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May 14, 2009



Hi Michael,

I'm confused by these stats. The CSO puts average industrial earnings in Ireland for June 2007 about 30% lower AMECO's figures for the whole of 2007 (there is a similar gap between the CSO's annual figures for 2006 and AMECO's figures) . Wikipedia puts the US median household income for 2006 10% lower than AMECO's average industrial wage for 2007.

Is there a definitive set of figures somewhere? Or a reason for the divergence with the CSO defined averages?

Gerard O'Neill

Not sure I'd call myself a real devaluationist Michael: more of a deflation fatalist perhaps. The problem with comparing industrial wage levels is that: a) most private sector Irish employees don't work in industry, and b) their costs are therefore a higher share of operating costs than in your manufacturing example.

From numerous conversations with people running services businesses (like myself), there is clearly downward pressure on wages and salaries. Only a minority of employers have cut them as such, reducing overtime, temporary staff and even permanent staff instead.

But as today's CPI data shows, deflation has a firm grip on our economy and it is affecting the revenues of many businesses that are cutting prices (hence the falling CPI). When staff are the largest cost that you have, and you have to cut prices to keep customers, then it is only a matter of time before you have to cut staff costs.

The way I see it, businesses will cut staff numbers if they think the recession is going to get worse, but they will instead cut wages if they think it is near the bottom and they'll get through if they are prudent. Neither is exactly an indicator of economic health, but the latter is probably better for employees (in the short to medium run) than the former.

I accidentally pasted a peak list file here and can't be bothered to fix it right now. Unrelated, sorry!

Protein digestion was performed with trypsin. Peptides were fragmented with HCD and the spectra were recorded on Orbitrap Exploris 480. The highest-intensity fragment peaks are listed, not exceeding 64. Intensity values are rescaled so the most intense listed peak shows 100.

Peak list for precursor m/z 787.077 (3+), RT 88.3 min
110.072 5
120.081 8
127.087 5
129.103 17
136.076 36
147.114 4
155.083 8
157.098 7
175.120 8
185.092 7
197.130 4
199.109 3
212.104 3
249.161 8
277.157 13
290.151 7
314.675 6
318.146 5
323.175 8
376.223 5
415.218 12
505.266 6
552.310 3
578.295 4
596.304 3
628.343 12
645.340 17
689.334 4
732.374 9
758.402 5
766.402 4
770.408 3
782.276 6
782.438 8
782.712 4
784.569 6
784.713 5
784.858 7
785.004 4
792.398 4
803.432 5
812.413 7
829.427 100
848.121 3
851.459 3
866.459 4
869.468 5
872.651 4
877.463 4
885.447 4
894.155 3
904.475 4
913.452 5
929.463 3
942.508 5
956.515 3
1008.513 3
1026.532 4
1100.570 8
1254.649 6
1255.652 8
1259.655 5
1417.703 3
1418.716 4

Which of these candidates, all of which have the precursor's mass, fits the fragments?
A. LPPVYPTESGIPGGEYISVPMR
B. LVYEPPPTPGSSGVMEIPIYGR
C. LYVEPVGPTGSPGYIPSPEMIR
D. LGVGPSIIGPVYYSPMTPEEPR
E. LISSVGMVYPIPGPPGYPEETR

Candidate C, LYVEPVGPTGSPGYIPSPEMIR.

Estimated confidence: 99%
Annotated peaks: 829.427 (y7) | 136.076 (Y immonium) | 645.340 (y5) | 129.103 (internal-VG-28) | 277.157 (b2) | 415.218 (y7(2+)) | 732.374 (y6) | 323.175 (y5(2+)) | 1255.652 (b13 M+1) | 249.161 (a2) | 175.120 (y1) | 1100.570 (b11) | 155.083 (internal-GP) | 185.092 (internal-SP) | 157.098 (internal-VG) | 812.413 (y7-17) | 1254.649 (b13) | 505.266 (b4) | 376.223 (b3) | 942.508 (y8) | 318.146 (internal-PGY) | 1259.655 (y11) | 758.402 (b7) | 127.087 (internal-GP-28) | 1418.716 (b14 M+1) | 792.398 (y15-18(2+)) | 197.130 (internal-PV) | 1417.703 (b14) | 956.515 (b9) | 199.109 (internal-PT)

The public sector are, of course, out sourcing the recession to the private sector (I've had previously signed contracts with the public sector effectively torn up and told to take a lower price or else). The same for most other suppliers to the public sector.

The medium term outcome will be a widening gap between private sector and public sector pay - though the inevitable collapse in income tax revenues will make even this government consider temporary salary reductions (or more pension levies).

Where we stack up against wage levels in other countries in this scenario is, alas, entirely academic.

Conor McCabe

Interesting point Gerard, about the public sector outsourcing the recession. Tell me, did they outsource the boom as well? Just that, if they didn't, I can understand why you would say that the public sector is outsourcing the recession - i.e. passing on the cuts to the private sector. However, if they were handing out contracts during the boom, and at boom prices, well, that's the rough and tumble, no?

The second point is that you mentioned how the average industrial wage is untypical of Irish service-based wages - how true! Over 30% of all Irish workers earn less than 15,000 a year.

Finally, can I just ask what is the nature of the service that you provide to the Public Sector. There are many different types of services. Is it cleaning, catering, short-term contract administration?

It's just, in order to get a handle on how typical your experience is, it would be helpful to know what it is you provide.

Michael Taft


I think you may have been looking at the old series of CSO industrial earnings. A problem with the old series, which causes confusion, is that the CSO headlined wages for production workers as the average industrial wage. For instance, in June 2007 – the production workers wage was €32,604. That would account for the 30% gap. However, the average wage for all employees in the industrial sector (including clerical and managerial) was 36,660. This statistic, however, was buried in the tables.

The CSO has changed the series into the now Earnings and Labour Costs series. The old series only published regular pay. The new series adds a number of other elements – notably, irregular earnings (such as irregular bonuses). The two series have slightly different methodologies – the old one used a series of weightings from their survey, whereas the new series covers all enterprises over 20 employees and an extrapolation below that number. The new series gives a more accurate picture. However it has one drawback as the old series gave valuable information on the sub-categories (e.g. Food, Chemical, Transport equipment, printing, etc.). The new series doesn’t.